Hey Siri, How Is Voice-Activation Working?
One year ago, I wrote a blog about trends for this year. Remarkably many are right on target. One, to my surprise, is lagging behind all the others: That trend topic is shopping and buying via voice activation.
Many of us are experimenting with voice for actions such as directions, phone controls or voice to text. Yet there is, what eMarketer calls it, “lackluster enthusiasm for shopping and buying via voice.”
“In 2020, we expected 30.7 million people in the U.S. ages 14 and older would be smart speaker shoppers, accounting for 13.4% of digital shoppers. Those figures will experience slow increases through 2022,” stated eMarketer editors in an Insider Intelligence newsletter.
The number of people who actually buy via voice is very low. With no screen, it isn’t easy to know precisely what you are getting. Compounding the problem are the issues with voice activation. Have you ever asked your navigation system to get directions to “home,” and the system plots a course to “Home, Kansas” or “Home, Pennsylvania?”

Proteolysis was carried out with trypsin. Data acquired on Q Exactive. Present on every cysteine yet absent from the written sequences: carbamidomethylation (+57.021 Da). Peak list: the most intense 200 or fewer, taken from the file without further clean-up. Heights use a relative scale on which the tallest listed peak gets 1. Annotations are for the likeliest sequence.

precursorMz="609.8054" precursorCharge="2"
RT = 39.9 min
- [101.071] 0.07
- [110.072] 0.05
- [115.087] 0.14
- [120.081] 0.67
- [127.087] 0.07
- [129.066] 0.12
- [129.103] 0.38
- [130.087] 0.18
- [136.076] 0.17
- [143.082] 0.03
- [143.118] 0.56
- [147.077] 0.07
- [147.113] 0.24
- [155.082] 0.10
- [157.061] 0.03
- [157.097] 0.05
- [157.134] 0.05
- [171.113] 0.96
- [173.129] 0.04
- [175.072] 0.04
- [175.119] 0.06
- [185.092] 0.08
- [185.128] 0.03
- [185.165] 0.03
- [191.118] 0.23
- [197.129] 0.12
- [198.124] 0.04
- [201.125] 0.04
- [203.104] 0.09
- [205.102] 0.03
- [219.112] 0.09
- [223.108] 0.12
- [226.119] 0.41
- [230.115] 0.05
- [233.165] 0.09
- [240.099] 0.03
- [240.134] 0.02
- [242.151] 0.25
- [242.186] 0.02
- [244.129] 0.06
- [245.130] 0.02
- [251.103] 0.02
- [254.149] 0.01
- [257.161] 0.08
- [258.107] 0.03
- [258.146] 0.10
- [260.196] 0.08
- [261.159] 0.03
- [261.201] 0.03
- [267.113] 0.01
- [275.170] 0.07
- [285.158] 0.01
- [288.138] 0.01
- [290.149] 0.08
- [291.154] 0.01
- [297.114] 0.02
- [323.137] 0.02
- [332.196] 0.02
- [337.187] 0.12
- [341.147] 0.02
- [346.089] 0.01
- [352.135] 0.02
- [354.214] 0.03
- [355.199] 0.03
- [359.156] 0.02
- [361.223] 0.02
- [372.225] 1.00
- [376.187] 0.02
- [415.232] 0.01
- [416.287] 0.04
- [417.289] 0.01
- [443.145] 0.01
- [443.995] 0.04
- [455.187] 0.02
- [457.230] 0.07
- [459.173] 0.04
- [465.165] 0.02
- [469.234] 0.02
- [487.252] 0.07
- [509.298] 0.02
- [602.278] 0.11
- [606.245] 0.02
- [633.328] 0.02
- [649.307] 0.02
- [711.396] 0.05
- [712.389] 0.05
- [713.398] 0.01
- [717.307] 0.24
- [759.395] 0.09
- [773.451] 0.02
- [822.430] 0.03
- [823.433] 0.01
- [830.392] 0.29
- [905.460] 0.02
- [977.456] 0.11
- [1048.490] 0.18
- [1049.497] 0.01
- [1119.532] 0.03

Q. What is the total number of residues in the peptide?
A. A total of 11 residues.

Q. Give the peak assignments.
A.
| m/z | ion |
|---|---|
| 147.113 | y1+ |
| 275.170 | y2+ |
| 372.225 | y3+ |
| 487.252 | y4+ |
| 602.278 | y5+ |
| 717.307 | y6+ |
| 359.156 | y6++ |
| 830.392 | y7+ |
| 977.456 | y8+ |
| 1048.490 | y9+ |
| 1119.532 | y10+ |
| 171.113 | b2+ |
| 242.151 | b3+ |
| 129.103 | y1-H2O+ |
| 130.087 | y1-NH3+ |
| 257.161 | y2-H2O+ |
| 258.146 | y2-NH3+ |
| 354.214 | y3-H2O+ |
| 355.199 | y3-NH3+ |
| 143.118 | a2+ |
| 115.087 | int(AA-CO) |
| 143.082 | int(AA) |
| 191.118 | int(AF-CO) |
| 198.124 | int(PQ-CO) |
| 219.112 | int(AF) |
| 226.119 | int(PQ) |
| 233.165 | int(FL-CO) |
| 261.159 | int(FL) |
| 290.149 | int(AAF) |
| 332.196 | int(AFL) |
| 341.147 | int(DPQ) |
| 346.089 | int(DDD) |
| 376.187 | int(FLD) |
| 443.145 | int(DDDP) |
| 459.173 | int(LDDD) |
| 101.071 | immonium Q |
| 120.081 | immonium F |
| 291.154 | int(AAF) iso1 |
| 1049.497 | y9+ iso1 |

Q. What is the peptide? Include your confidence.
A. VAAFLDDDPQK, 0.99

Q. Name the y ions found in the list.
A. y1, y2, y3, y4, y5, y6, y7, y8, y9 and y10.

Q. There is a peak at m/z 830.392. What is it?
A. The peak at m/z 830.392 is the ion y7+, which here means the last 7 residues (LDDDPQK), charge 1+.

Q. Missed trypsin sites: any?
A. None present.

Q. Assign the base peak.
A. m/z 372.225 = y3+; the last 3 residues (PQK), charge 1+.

Voice search engine optimization can correct the majority of voice issues. The spoken word is much different than what is being typed on a keyboard. And while buying via voice is not growing, search via spoken language is rapidly increasing. According to Adobe Analytics, more than 3 billion people worldwide use voice-activated search.
When you optimize for voice-activated search, don’t forget to include Bing in your thinking. Nearly 70% of voice devices are Alexa. Alexa does not use Google. It uses Bing for results.
Voice may not be big now, but soon, it will feel like it took over overnight when it acts more like Ironman’s J.A.R.V.I.S.
Mark Mathis III is chief creative & strategy officer, partner and cofounder of AMPERAGE Marketing & Fundraising.